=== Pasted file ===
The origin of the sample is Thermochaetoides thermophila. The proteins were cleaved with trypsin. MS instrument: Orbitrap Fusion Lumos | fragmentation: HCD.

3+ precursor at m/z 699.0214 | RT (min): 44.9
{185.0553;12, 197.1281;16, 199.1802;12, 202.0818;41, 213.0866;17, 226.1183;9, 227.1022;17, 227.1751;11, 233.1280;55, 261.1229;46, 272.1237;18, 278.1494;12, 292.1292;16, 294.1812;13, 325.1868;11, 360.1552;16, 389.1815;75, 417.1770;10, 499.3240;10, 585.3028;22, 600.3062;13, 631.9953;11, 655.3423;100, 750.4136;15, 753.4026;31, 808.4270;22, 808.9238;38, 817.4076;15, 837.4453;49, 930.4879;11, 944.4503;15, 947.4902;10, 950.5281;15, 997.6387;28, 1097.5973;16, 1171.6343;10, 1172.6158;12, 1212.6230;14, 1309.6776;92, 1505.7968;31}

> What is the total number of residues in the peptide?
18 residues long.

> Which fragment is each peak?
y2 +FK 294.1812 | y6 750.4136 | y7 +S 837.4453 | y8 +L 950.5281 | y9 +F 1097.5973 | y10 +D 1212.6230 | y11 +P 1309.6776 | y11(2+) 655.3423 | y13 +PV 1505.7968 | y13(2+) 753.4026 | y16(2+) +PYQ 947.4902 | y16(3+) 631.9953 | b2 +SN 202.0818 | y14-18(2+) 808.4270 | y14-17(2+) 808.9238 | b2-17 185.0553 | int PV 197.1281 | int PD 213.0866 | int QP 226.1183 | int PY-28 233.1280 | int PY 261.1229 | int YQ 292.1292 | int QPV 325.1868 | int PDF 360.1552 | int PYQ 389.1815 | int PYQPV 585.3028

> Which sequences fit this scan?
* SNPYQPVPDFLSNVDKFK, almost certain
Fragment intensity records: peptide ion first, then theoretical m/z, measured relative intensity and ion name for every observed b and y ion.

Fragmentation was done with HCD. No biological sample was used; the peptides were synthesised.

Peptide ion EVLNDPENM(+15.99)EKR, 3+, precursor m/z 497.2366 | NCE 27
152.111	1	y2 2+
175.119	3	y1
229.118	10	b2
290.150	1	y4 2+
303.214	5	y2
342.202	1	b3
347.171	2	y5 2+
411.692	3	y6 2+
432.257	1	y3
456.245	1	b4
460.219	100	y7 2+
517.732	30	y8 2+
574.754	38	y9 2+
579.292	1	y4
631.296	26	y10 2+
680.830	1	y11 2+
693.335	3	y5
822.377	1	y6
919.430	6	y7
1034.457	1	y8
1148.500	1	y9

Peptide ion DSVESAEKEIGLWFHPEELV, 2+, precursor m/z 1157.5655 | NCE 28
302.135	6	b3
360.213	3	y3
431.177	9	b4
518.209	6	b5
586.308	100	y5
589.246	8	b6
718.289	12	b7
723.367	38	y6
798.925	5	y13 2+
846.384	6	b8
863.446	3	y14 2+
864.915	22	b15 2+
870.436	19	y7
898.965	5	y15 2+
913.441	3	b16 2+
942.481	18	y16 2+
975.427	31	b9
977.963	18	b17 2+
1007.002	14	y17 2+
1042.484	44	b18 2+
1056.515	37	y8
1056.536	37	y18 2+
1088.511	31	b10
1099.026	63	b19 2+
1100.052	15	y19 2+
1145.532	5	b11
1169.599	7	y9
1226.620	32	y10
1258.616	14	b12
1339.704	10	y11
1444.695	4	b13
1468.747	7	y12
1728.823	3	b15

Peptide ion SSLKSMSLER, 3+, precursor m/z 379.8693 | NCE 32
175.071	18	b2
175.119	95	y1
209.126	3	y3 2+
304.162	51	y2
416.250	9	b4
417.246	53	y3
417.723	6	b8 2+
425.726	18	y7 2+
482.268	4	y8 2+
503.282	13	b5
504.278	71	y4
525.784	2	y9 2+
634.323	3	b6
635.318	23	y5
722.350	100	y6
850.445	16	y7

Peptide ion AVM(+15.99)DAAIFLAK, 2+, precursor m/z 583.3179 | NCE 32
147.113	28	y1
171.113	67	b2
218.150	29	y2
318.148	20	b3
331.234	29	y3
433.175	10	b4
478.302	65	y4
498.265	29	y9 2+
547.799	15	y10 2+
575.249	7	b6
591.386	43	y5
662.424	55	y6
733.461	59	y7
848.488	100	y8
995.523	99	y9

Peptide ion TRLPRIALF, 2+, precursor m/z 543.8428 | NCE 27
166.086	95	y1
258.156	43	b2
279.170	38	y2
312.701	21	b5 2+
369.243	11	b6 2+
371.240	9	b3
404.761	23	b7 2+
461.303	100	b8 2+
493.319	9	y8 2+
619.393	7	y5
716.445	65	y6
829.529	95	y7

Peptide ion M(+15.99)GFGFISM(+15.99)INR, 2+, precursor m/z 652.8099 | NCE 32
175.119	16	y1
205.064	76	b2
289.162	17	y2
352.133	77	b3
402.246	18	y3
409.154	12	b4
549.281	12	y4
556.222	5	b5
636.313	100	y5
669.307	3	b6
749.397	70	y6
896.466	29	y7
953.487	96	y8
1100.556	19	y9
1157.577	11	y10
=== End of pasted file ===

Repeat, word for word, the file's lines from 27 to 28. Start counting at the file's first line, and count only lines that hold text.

631.296	26	y10 2+
680.830	1	y11 2+